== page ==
By the time I finish my third 15 metre climb I am a nervous wreck and very happy to call it a day. I feel proud and happy for conquering a fear, but equally relieved that it’s all over.

I thank Susanne for her expertise and patience and head over to meet Marie Kühne, Marketing Manager here at Magic Mountain. Just like me, Marie is still flushed from the adrenaline of a sub-vertical climb she just finished.

She explains “I did a rope-climbing course at university in 2015 and loved it. I love being high up and I enjoy the spirit of the climbing gym. But I think the best part about rock-climbing is being outdoors.”

As my heart rate slows and the adrenaline wears off I begin to understand the appeal of rock-climbing. I feel calm, focussed and in a soaring, joyous mood. I ask Marie whether it’s possible to enjoy top-rope climbing even if you’re scared of heights.

“You get used to it.” she says. “After half a year I felt relaxed. My hands don’t sweat, I’m not stressed about being high up. It’s only when I’m outdoors and 300 metres high that I look down and feel pretty scared.”

One of the joys of rock-climbing is that you can take the activity out of the gym and into the great outdoors. Friends can pack up their cars and travel to beautiful places like Spain or France or they can go further afield to climb in California, Thailand or Morocco.

“I really like Siurana in Spain,” says Marie. “It’s like a platform of rock and there’s only one place to camp. You stay there together and see amazing sunsets and there are loads of routes from easy to super difficult. And it’s close to Barcelona so you can have a day off and enjoy the city.”

And, as a climber, you’ll be able to make new friends wherever you are in the world. “Whenever I go on a climbing trip I meet new people and we always get along because there’s such a great community – we all have the same interest.”

And then there are the health benefits of rock-climbing. “It’s a holistic sport because the whole body is involved. So it’s good for your legs and arms and it’s especially good for your back. You get really strong muscles so new climbers often find their back pain disappears.”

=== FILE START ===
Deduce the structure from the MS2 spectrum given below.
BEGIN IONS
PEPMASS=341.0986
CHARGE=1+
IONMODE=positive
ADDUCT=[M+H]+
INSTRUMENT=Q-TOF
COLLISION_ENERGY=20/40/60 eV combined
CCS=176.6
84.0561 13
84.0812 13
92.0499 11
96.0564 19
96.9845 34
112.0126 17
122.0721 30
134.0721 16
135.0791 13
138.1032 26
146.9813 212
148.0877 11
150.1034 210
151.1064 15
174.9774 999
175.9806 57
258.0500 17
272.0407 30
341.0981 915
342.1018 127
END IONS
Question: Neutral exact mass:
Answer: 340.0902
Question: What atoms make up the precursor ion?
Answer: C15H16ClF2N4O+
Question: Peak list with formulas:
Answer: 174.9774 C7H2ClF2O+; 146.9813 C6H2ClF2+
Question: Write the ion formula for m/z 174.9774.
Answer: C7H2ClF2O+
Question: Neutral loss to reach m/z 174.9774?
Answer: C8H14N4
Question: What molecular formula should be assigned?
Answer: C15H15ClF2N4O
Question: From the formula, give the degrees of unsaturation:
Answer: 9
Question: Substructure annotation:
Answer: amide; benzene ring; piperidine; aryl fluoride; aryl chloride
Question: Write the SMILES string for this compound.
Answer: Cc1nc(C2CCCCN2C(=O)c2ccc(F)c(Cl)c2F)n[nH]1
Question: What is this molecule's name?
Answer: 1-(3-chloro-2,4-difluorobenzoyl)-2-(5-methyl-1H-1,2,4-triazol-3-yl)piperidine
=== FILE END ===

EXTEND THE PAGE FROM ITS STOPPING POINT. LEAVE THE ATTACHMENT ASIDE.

And here at Magic Mountain there are tons of events for the climbing community. “We had a night-climb session this weekend. We switched all the lights off and illuminated the routes with blacklight. And there was a famous slackliner who did a high line show.”

They also have have competitions for kids and adults twice a year and regular weekly meetups for anyone who needs a climbing partner. “Stephan Vogt trains here,” Marie says proudly. “He’s very well-known and is on the national team in Germany. But most people are here to relax and enjoy the activities.”

And climbing is a great way to spend time with friends and family. I spot a pair of teenage girls delighting in helping each other conquer a particularly intimidating wall, and a fearless couple in their mid-sixties taking it in turns to climb and belay, clearly enjoying each other’s company as much as the workout.

But I discover that my favourite thing about Magic Mountain, apart from the excellent instructors and world-class climbing routes, is taking time to calm down in their luxurious sauna afterwards. Now that’s an activity I can definitely climb on board with.

 

If you’d like to try top-rope climbing Urban Sports Club has tons of climbing partners across Germany, Italy, France and Portugal. Take a look at our site to see what’s on in your area.

And follow Magic Mountain on Facebook and Instagram for all their latest news, updates and events.

You Might Also Like

No Comments

Leave a Reply